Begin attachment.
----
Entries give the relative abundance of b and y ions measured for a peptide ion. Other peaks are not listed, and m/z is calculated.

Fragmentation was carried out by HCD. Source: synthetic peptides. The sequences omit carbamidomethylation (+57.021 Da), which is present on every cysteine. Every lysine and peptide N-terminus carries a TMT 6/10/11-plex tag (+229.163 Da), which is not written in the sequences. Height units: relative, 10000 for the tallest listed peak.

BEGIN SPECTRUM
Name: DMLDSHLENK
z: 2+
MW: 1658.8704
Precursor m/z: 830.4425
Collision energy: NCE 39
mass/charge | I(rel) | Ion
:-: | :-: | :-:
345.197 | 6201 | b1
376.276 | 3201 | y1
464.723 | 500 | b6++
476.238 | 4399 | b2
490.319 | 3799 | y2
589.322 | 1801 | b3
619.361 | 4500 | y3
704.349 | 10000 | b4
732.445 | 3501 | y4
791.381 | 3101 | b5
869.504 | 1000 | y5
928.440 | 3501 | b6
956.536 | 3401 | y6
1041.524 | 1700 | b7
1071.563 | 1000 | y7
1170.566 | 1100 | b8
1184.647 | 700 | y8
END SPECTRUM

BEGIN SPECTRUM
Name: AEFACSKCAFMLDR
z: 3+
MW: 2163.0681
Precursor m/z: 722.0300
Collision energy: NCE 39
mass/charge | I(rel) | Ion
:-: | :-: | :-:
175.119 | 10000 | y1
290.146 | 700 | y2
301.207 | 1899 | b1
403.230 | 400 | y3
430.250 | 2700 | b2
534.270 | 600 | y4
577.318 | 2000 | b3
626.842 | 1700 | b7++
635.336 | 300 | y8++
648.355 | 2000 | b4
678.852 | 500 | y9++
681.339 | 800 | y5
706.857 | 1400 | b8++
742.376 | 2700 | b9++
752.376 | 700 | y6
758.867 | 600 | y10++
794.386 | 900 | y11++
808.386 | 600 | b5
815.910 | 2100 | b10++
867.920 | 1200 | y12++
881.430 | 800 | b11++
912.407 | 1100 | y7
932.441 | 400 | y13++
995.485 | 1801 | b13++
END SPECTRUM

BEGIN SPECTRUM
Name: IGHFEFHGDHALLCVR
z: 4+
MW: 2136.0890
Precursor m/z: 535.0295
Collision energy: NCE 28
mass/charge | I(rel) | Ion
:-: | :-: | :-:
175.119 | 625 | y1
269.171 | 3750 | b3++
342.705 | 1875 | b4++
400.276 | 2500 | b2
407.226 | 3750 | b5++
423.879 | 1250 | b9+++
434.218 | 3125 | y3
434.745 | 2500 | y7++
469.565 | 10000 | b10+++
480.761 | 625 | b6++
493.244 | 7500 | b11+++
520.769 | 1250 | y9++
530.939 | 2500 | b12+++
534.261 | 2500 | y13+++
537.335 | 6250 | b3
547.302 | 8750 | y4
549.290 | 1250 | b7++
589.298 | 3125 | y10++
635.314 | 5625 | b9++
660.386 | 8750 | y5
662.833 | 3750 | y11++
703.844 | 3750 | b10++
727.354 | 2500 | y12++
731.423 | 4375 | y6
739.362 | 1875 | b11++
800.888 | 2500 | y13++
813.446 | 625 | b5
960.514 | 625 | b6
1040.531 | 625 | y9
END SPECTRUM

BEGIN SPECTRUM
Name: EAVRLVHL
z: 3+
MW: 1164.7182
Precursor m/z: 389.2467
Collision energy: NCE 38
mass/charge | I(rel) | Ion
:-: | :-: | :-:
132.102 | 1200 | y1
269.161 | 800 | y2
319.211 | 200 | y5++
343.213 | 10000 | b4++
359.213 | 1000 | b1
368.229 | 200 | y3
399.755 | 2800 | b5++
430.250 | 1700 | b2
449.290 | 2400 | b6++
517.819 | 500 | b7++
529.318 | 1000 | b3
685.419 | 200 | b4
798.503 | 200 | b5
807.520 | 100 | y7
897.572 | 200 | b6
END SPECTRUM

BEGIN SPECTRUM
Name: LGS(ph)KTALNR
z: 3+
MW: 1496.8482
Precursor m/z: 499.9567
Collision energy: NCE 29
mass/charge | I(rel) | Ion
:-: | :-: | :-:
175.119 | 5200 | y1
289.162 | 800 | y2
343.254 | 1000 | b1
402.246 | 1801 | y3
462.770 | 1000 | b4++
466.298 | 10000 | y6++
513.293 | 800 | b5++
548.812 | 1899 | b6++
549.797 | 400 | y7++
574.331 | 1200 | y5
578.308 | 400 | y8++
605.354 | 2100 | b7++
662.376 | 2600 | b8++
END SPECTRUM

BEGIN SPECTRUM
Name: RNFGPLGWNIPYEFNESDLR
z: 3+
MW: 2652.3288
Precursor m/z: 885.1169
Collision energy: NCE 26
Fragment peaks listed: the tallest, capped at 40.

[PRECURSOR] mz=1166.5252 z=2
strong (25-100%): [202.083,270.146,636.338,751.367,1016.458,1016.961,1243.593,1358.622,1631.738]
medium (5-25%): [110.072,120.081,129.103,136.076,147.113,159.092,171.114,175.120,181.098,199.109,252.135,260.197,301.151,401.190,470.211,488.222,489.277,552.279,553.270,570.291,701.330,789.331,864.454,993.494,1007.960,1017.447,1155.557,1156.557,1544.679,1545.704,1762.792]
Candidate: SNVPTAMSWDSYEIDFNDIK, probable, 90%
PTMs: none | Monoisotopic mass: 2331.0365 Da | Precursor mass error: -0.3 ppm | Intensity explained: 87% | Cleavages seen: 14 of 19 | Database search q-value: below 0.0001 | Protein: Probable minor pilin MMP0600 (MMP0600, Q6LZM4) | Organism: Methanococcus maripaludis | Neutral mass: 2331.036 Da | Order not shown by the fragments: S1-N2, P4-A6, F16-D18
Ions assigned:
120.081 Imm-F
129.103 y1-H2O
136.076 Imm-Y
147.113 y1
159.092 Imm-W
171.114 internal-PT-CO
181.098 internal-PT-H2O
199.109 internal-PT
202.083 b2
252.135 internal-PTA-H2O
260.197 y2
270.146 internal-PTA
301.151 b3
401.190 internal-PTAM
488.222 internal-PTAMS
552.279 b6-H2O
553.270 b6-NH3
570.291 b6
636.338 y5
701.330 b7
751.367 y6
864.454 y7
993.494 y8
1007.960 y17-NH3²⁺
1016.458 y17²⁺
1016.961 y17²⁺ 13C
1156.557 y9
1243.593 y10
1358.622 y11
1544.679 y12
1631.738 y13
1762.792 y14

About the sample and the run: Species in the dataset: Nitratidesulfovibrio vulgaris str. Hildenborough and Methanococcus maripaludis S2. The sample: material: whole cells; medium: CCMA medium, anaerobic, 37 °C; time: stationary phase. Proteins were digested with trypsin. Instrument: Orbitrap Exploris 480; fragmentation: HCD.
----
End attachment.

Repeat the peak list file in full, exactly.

Entries give the relative abundance of b and y ions measured for a peptide ion. Other peaks are not listed, and m/z is calculated.

Fragmentation was carried out by HCD. Source: synthetic peptides. The sequences omit carbamidomethylation (+57.021 Da), which is present on every cysteine. Every lysine and peptide N-terminus carries a TMT 6/10/11-plex tag (+229.163 Da), which is not written in the sequences. Height units: relative, 10000 for the tallest listed peak.

BEGIN SPECTRUM
Name: DMLDSHLENK
z: 2+
MW: 1658.8704
Precursor m/z: 830.4425
Collision energy: NCE 39
mass/charge | I(rel) | Ion
:-: | :-: | :-:
345.197 | 6201 | b1
376.276 | 3201 | y1
464.723 | 500 | b6++
476.238 | 4399 | b2
490.319 | 3799 | y2
589.322 | 1801 | b3
619.361 | 4500 | y3
704.349 | 10000 | b4
732.445 | 3501 | y4
791.381 | 3101 | b5
869.504 | 1000 | y5
928.440 | 3501 | b6
956.536 | 3401 | y6
1041.524 | 1700 | b7
1071.563 | 1000 | y7
1170.566 | 1100 | b8
1184.647 | 700 | y8
END SPECTRUM

BEGIN SPECTRUM
Name: AEFACSKCAFMLDR
z: 3+
MW: 2163.0681
Precursor m/z: 722.0300
Collision energy: NCE 39
mass/charge | I(rel) | Ion
:-: | :-: | :-:
175.119 | 10000 | y1
290.146 | 700 | y2
301.207 | 1899 | b1
403.230 | 400 | y3
430.250 | 2700 | b2
534.270 | 600 | y4
577.318 | 2000 | b3
626.842 | 1700 | b7++
635.336 | 300 | y8++
648.355 | 2000 | b4
678.852 | 500 | y9++
681.339 | 800 | y5
706.857 | 1400 | b8++
742.376 | 2700 | b9++
752.376 | 700 | y6
758.867 | 600 | y10++
794.386 | 900 | y11++
808.386 | 600 | b5
815.910 | 2100 | b10++
867.920 | 1200 | y12++
881.430 | 800 | b11++
912.407 | 1100 | y7
932.441 | 400 | y13++
995.485 | 1801 | b13++
END SPECTRUM

BEGIN SPECTRUM
Name: IGHFEFHGDHALLCVR
z: 4+
MW: 2136.0890
Precursor m/z: 535.0295
Collision energy: NCE 28
mass/charge | I(rel) | Ion
:-: | :-: | :-:
175.119 | 625 | y1
269.171 | 3750 | b3++
342.705 | 1875 | b4++
400.276 | 2500 | b2
407.226 | 3750 | b5++
423.879 | 1250 | b9+++
434.218 | 3125 | y3
434.745 | 2500 | y7++
469.565 | 10000 | b10+++
480.761 | 625 | b6++
493.244 | 7500 | b11+++
520.769 | 1250 | y9++
530.939 | 2500 | b12+++
534.261 | 2500 | y13+++
537.335 | 6250 | b3
547.302 | 8750 | y4
549.290 | 1250 | b7++
589.298 | 3125 | y10++
635.314 | 5625 | b9++
660.386 | 8750 | y5
662.833 | 3750 | y11++
703.844 | 3750 | b10++
727.354 | 2500 | y12++
731.423 | 4375 | y6
739.362 | 1875 | b11++
800.888 | 2500 | y13++
813.446 | 625 | b5
960.514 | 625 | b6
1040.531 | 625 | y9
END SPECTRUM

BEGIN SPECTRUM
Name: EAVRLVHL
z: 3+
MW: 1164.7182
Precursor m/z: 389.2467
Collision energy: NCE 38
mass/charge | I(rel) | Ion
:-: | :-: | :-:
132.102 | 1200 | y1
269.161 | 800 | y2
319.211 | 200 | y5++
343.213 | 10000 | b4++
359.213 | 1000 | b1
368.229 | 200 | y3
399.755 | 2800 | b5++
430.250 | 1700 | b2
449.290 | 2400 | b6++
517.819 | 500 | b7++
529.318 | 1000 | b3
685.419 | 200 | b4
798.503 | 200 | b5
807.520 | 100 | y7
897.572 | 200 | b6
END SPECTRUM

BEGIN SPECTRUM
Name: LGS(ph)KTALNR
z: 3+
MW: 1496.8482
Precursor m/z: 499.9567
Collision energy: NCE 29
mass/charge | I(rel) | Ion
:-: | :-: | :-:
175.119 | 5200 | y1
289.162 | 800 | y2
343.254 | 1000 | b1
402.246 | 1801 | y3
462.770 | 1000 | b4++
466.298 | 10000 | y6++
513.293 | 800 | b5++
548.812 | 1899 | b6++
549.797 | 400 | y7++
574.331 | 1200 | y5
578.308 | 400 | y8++
605.354 | 2100 | b7++
662.376 | 2600 | b8++
END SPECTRUM

BEGIN SPECTRUM
Name: RNFGPLGWNIPYEFNESDLR
z: 3+
MW: 2652.3288
Precursor m/z: 885.1169
Collision energy: NCE 26
Fragment peaks listed: the tallest, capped at 40.

[PRECURSOR] mz=1166.5252 z=2
strong (25-100%): [202.083,270.146,636.338,751.367,1016.458,1016.961,1243.593,1358.622,1631.738]
medium (5-25%): [110.072,120.081,129.103,136.076,147.113,159.092,171.114,175.120,181.098,199.109,252.135,260.197,301.151,401.190,470.211,488.222,489.277,552.279,553.270,570.291,701.330,789.331,864.454,993.494,1007.960,1017.447,1155.557,1156.557,1544.679,1545.704,1762.792]
Candidate: SNVPTAMSWDSYEIDFNDIK, probable, 90%
PTMs: none | Monoisotopic mass: 2331.0365 Da | Precursor mass error: -0.3 ppm | Intensity explained: 87% | Cleavages seen: 14 of 19 | Database search q-value: below 0.0001 | Protein: Probable minor pilin MMP0600 (MMP0600, Q6LZM4) | Organism: Methanococcus maripaludis | Neutral mass: 2331.036 Da | Order not shown by the fragments: S1-N2, P4-A6, F16-D18
Ions assigned:
120.081 Imm-F
129.103 y1-H2O
136.076 Imm-Y
147.113 y1
159.092 Imm-W
171.114 internal-PT-CO
181.098 internal-PT-H2O
199.109 internal-PT
202.083 b2
252.135 internal-PTA-H2O
260.197 y2
270.146 internal-PTA
301.151 b3
401.190 internal-PTAM
488.222 internal-PTAMS
552.279 b6-H2O
553.270 b6-NH3
570.291 b6
636.338 y5
701.330 b7
751.367 y6
864.454 y7
993.494 y8
1007.960 y17-NH3²⁺
1016.458 y17²⁺
1016.961 y17²⁺ 13C
1156.557 y9
1243.593 y10
1358.622 y11
1544.679 y12
1631.738 y13
1762.792 y14

About the sample and the run: Species in the dataset: Nitratidesulfovibrio vulgaris str. Hildenborough and Methanococcus maripaludis S2. The sample: material: whole cells; medium: CCMA medium, anaerobic, 37 °C; time: stationary phase. Proteins were digested with trypsin. Instrument: Orbitrap Exploris 480; fragmentation: HCD.